The health of the general populace – rich and poor alike – in England in the mid-17th-century was as dire, by modern standards, as everywhere else in Europe and the wider world. Typical adult life-expectancy was 40 years or less; maternal mortality could be as high as 10%, and infant-mortality before five years of age was often upwards of 50%. The impact of the Civil War did nothing to help this; and neither did a fatalistic view that ill-health and early death were matters of God’s will, and the choice of God alone.
Yet within a few years of the advent of the Commonwealth, radical change was already underway.
There were many distinct sources for the change. In part the egalitarianism of the new Commonwealth meant that the previous disparities between the living-conditions of rich and poor began to be eased. In part the changing status of women meant that matters of more overt interest to women – in this context, the health of their immediate families – began to take on a higher priority than before. A more systematic approach to pharmacology and medicine also played an important part, following the rise of the sciences and ‘practical arts’ through the creation of new organisations such as the Royal Society. But perhaps most important of all was the impact of vinery – a technology that remained all but unique to the Commonwealth for all of that time. (See the separate knowledge-base article on vinery and health.)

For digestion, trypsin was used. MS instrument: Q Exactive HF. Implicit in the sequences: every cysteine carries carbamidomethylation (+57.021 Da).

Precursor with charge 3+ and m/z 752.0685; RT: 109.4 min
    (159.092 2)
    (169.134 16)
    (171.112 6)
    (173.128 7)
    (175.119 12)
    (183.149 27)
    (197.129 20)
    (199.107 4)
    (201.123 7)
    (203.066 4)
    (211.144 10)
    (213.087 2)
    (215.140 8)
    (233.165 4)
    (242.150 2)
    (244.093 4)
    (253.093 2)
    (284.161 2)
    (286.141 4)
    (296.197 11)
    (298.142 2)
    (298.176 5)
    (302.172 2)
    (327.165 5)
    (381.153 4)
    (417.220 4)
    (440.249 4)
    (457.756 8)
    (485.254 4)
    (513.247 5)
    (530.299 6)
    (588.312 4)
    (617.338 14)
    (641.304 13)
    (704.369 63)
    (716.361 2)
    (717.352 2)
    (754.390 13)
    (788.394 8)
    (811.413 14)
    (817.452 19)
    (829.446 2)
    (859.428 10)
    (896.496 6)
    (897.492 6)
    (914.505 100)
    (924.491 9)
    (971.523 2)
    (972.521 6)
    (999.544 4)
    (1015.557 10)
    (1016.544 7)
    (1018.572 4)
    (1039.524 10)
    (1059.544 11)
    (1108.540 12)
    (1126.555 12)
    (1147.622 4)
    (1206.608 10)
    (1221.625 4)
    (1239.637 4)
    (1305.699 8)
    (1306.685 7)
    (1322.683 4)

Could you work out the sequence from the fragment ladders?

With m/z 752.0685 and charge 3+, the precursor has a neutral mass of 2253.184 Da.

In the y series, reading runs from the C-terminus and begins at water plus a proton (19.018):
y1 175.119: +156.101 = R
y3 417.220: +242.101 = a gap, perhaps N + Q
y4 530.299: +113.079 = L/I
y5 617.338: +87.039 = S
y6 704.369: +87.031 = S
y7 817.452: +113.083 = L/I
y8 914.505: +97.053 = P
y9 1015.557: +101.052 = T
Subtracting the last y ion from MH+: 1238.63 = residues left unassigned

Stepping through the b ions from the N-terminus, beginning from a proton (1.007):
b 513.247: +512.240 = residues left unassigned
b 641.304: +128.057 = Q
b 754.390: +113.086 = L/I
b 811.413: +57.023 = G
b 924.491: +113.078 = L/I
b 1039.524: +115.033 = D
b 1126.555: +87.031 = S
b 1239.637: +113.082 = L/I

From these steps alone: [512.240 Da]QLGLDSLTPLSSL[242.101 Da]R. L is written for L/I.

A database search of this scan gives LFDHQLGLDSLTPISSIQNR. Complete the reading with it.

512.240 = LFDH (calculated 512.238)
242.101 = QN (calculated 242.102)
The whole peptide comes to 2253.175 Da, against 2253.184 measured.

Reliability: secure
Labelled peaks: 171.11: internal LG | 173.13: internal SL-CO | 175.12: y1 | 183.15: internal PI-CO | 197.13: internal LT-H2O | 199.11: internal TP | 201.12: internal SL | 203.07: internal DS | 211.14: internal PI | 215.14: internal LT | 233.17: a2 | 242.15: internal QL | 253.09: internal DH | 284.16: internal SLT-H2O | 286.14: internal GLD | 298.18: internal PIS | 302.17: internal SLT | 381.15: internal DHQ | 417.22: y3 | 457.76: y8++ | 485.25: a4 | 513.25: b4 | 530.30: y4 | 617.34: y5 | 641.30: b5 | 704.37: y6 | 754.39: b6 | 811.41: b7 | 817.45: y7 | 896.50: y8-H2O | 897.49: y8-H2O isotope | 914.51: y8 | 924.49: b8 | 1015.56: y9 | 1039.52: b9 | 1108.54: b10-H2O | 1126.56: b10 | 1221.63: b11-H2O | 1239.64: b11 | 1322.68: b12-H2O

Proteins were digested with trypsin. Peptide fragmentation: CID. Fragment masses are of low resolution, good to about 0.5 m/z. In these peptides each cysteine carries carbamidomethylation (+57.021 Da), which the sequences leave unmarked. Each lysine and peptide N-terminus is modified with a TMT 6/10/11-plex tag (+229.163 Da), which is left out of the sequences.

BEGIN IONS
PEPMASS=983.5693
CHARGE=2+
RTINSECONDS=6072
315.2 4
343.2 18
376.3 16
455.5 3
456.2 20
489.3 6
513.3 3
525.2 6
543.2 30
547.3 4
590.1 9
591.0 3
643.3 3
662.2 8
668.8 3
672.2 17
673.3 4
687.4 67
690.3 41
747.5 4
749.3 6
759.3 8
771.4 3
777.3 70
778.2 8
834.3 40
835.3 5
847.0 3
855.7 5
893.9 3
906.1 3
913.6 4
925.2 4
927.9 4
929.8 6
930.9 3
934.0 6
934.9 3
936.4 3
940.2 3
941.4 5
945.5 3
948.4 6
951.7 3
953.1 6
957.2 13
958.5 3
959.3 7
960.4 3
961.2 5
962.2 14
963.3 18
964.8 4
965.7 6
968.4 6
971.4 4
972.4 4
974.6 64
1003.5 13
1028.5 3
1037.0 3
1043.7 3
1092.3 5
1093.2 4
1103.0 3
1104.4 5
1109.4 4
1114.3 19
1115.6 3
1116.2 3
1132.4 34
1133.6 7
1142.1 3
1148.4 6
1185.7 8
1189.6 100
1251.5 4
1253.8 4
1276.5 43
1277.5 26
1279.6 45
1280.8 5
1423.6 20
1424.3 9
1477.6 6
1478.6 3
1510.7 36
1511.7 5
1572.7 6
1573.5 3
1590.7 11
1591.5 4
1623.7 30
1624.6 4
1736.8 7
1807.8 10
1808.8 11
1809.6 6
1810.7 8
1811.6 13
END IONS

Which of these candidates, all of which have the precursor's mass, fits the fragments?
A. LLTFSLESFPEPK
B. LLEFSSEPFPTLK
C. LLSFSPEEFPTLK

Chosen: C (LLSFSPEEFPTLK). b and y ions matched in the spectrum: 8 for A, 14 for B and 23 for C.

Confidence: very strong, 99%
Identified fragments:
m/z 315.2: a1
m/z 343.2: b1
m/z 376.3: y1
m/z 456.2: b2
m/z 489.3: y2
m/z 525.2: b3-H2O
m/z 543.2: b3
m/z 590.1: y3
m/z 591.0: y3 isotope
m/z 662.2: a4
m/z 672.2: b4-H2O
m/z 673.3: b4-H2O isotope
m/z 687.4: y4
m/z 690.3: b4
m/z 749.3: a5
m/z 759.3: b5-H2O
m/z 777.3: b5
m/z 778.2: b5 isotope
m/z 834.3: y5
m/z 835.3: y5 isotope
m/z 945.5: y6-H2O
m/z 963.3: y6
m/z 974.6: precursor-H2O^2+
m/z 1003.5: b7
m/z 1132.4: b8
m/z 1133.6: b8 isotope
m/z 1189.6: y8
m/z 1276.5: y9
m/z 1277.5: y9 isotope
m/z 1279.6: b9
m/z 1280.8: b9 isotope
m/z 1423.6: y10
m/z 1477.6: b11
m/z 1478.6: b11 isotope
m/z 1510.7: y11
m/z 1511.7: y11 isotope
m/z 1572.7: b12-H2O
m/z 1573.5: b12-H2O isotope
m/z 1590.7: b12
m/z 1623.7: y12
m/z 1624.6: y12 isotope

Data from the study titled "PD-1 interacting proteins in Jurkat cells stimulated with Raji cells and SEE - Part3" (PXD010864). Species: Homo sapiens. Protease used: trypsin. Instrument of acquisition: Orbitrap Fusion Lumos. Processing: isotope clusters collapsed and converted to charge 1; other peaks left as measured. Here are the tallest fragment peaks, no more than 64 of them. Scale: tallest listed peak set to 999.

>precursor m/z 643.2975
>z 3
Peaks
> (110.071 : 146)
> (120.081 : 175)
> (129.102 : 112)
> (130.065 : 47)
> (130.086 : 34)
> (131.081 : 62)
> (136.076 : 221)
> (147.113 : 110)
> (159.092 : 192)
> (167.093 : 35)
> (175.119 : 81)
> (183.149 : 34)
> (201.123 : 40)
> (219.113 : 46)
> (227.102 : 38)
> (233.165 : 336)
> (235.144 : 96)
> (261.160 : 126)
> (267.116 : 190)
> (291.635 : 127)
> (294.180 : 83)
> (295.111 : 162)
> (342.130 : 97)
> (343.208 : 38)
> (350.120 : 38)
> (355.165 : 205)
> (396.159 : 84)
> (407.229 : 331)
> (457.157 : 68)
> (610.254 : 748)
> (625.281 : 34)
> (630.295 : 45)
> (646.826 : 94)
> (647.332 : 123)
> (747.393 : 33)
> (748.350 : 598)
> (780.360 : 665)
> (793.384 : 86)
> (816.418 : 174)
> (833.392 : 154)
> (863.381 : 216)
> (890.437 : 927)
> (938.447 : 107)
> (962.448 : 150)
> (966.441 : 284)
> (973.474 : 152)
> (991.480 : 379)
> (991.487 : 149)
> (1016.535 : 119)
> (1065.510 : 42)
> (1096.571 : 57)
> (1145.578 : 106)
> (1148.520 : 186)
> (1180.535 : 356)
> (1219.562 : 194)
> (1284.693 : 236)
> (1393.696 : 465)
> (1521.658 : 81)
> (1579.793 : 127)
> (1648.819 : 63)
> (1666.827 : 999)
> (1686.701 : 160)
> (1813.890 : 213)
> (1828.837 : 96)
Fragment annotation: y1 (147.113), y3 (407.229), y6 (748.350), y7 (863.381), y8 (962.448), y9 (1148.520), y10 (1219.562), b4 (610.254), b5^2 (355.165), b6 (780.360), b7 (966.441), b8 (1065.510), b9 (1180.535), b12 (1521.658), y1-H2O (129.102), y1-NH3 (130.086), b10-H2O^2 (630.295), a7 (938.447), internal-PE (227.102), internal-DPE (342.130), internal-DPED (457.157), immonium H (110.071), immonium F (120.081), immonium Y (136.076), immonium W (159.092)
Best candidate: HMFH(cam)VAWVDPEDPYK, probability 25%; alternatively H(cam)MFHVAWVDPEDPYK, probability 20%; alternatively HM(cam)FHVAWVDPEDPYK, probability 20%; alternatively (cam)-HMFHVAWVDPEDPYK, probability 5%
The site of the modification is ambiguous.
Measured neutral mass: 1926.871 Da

The result was that by the end of that century, health in the Commonwealth was by far the best in Europe, and possibly anywhere in the world. It would be a century or more before other nations would begin to catch up.
Last Update: August 30, 2017